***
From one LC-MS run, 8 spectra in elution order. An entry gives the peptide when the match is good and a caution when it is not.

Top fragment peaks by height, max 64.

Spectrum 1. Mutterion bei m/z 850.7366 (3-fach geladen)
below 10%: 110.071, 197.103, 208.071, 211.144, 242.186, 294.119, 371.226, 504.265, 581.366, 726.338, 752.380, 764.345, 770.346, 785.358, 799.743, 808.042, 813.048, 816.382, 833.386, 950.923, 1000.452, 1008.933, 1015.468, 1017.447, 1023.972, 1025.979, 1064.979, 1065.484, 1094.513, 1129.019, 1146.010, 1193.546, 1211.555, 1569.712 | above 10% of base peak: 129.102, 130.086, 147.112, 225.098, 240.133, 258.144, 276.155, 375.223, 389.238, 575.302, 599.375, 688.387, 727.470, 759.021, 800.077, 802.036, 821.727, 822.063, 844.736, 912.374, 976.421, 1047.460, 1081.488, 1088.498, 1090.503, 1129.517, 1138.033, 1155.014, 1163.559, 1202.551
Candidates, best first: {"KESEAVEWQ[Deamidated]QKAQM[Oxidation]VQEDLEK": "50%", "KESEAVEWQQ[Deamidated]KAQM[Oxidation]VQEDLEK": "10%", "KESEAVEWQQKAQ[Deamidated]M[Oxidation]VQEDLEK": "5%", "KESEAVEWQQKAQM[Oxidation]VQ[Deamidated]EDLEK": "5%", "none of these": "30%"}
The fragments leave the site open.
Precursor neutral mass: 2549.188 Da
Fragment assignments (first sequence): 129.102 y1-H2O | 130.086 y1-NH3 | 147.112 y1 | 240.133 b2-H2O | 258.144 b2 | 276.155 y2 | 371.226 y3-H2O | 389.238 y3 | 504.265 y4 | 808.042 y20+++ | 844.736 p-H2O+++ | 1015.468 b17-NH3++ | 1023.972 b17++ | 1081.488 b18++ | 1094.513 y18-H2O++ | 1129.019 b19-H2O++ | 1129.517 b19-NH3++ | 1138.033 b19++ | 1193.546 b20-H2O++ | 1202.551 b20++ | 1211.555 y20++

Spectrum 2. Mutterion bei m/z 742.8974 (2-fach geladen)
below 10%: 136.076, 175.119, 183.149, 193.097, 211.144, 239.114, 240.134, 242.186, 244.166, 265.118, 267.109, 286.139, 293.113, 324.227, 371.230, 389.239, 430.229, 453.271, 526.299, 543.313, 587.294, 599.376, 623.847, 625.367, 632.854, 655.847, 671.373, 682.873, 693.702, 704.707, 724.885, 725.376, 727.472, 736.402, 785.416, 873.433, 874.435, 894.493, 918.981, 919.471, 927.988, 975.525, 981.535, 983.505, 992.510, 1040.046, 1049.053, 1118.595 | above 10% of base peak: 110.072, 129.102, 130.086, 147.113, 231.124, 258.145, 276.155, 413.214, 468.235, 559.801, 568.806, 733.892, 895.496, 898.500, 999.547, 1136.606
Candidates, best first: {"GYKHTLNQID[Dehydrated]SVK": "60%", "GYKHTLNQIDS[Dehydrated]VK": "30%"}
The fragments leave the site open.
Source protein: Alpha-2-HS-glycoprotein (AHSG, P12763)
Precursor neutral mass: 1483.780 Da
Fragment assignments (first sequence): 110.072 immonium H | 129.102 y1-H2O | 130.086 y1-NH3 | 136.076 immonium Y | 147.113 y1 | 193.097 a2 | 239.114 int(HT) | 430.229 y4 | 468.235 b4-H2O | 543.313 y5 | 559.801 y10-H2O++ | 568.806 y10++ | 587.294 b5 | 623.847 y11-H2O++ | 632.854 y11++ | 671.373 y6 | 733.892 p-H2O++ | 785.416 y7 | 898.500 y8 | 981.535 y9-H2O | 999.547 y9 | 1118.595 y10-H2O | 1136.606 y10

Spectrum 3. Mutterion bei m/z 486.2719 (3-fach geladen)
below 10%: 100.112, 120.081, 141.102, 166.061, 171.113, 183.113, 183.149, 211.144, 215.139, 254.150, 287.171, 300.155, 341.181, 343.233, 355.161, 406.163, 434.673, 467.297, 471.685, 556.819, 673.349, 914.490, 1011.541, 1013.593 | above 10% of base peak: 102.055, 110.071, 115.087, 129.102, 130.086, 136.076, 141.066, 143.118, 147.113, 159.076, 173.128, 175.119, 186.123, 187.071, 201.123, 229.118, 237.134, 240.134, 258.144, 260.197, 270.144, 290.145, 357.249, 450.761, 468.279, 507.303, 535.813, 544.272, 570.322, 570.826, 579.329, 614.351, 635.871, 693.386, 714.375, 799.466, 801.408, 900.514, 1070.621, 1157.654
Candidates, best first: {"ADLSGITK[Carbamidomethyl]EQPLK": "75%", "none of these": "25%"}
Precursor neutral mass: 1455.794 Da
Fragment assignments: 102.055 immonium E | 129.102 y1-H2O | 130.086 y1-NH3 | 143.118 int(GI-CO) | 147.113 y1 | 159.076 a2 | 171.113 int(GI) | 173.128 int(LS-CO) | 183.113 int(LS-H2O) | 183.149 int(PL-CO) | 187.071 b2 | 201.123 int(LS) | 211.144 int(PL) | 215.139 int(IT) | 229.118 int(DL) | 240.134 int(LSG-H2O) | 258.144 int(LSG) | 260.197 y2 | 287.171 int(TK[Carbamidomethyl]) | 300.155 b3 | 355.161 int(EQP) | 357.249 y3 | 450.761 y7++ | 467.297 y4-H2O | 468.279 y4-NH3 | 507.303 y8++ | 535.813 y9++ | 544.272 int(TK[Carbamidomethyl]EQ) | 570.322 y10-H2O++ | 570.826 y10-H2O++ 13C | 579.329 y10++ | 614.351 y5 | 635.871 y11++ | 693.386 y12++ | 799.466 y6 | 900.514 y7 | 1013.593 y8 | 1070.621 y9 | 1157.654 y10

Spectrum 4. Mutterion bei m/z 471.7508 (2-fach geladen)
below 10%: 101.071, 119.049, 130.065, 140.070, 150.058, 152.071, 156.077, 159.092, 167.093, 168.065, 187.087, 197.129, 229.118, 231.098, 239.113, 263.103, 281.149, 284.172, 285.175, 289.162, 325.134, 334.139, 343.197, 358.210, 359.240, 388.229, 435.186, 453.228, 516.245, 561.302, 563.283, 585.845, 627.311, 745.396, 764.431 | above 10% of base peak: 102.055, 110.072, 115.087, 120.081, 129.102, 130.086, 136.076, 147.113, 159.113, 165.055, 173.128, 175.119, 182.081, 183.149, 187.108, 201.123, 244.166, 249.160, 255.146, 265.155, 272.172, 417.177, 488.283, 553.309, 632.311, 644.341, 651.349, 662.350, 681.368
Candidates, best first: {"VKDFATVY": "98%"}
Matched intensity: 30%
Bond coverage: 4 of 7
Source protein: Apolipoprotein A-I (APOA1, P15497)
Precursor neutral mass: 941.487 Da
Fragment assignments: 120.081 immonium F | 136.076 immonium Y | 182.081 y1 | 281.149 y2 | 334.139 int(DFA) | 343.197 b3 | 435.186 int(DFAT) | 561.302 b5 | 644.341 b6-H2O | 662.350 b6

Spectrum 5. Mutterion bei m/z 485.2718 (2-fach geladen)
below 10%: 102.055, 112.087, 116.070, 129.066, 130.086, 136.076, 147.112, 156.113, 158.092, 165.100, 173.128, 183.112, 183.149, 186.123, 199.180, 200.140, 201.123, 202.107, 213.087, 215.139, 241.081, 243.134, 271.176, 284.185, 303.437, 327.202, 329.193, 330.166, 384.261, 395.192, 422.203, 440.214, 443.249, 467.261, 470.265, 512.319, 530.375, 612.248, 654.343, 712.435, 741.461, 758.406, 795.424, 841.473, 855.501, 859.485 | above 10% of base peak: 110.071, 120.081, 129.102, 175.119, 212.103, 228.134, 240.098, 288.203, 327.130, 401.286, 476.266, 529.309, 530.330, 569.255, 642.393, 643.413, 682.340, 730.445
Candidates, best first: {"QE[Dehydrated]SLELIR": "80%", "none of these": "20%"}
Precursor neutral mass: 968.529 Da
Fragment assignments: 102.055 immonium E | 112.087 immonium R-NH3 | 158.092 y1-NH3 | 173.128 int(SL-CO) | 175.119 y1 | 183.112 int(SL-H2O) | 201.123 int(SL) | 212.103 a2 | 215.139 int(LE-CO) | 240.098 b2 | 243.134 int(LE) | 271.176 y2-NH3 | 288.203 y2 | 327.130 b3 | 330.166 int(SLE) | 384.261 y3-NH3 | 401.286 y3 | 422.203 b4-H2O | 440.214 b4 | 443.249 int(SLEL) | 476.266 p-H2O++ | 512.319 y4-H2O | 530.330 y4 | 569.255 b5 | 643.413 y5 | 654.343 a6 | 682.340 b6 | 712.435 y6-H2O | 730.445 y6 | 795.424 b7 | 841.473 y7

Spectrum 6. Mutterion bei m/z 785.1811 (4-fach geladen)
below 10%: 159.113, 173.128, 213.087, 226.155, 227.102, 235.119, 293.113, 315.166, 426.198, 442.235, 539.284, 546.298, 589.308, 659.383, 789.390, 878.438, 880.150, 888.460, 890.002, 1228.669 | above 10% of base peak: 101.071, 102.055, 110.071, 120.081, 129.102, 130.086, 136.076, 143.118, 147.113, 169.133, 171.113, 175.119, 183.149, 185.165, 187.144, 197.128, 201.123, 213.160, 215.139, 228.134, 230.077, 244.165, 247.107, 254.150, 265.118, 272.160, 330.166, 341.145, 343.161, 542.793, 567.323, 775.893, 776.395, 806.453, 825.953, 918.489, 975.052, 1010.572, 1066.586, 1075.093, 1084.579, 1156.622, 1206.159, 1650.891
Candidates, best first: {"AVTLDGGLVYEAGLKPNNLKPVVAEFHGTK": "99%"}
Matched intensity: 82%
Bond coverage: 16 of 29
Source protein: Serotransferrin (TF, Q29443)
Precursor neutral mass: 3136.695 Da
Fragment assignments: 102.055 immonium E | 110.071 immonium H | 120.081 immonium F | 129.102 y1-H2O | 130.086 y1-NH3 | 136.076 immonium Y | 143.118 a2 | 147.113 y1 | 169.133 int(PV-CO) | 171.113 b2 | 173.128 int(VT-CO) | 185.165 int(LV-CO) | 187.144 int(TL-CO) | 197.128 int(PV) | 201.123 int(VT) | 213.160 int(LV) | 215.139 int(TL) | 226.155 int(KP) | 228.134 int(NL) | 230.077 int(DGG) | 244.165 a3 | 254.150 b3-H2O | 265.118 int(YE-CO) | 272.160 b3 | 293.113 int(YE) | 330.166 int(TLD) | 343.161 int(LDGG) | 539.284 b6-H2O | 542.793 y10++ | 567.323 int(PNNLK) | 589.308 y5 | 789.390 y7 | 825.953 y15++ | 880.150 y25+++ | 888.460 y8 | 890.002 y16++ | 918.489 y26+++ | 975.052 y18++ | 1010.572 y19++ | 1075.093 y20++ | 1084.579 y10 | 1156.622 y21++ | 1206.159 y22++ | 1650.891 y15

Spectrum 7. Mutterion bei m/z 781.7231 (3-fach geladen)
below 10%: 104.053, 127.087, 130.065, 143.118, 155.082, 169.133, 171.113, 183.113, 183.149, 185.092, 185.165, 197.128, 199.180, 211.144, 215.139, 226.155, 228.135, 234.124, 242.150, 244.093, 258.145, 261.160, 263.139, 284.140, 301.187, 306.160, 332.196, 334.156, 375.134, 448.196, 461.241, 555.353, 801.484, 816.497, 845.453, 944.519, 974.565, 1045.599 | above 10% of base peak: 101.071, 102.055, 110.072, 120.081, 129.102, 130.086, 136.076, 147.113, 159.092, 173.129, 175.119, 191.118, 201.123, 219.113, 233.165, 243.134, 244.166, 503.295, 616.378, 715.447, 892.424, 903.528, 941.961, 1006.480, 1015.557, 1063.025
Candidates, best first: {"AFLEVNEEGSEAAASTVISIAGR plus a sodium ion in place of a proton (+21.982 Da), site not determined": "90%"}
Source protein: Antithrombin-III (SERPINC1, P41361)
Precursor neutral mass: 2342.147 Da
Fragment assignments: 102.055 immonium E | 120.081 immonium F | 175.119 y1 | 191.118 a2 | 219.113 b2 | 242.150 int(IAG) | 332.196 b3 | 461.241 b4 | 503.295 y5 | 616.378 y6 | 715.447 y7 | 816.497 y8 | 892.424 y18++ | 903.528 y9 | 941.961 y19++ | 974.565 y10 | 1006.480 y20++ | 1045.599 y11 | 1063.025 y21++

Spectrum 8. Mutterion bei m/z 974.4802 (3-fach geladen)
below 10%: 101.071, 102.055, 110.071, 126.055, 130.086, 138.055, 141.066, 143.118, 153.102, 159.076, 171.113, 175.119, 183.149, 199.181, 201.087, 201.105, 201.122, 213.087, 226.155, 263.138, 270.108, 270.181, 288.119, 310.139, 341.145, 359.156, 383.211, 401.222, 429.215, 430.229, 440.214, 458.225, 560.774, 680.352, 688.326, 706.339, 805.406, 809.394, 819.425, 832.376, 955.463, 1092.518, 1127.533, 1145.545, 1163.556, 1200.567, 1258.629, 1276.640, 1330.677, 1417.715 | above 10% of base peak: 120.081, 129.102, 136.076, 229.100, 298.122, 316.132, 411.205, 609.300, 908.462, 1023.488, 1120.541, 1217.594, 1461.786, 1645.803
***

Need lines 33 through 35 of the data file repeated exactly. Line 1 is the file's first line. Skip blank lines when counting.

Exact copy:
Fragment assignments: 102.055 immonium E | 112.087 immonium R-NH3 | 158.092 y1-NH3 | 173.128 int(SL-CO) | 175.119 y1 | 183.112 int(SL-H2O) | 201.123 int(SL) | 212.103 a2 | 215.139 int(LE-CO) | 240.098 b2 | 243.134 int(LE) | 271.176 y2-NH3 | 288.203 y2 | 327.130 b3 | 330.166 int(SLE) | 384.261 y3-NH3 | 401.286 y3 | 422.203 b4-H2O | 440.214 b4 | 443.249 int(SLEL) | 476.266 p-H2O++ | 512.319 y4-H2O | 530.330 y4 | 569.255 b5 | 643.413 y5 | 654.343 a6 | 682.340 b6 | 712.435 y6-H2O | 730.445 y6 | 795.424 b7 | 841.473 y7

Spectrum 6. Mutterion bei m/z 785.1811 (4-fach geladen)
below 10%: 159.113, 173.128, 213.087, 226.155, 227.102, 235.119, 293.113, 315.166, 426.198, 442.235, 539.284, 546.298, 589.308, 659.383, 789.390, 878.438, 880.150, 888.460, 890.002, 1228.669 | above 10% of base peak: 101.071, 102.055, 110.071, 120.081, 129.102, 130.086, 136.076, 143.118, 147.113, 169.133, 171.113, 175.119, 183.149, 185.165, 187.144, 197.128, 201.123, 213.160, 215.139, 228.134, 230.077, 244.165, 247.107, 254.150, 265.118, 272.160, 330.166, 341.145, 343.161, 542.793, 567.323, 775.893, 776.395, 806.453, 825.953, 918.489, 975.052, 1010.572, 1066.586, 1075.093, 1084.579, 1156.622, 1206.159, 1650.891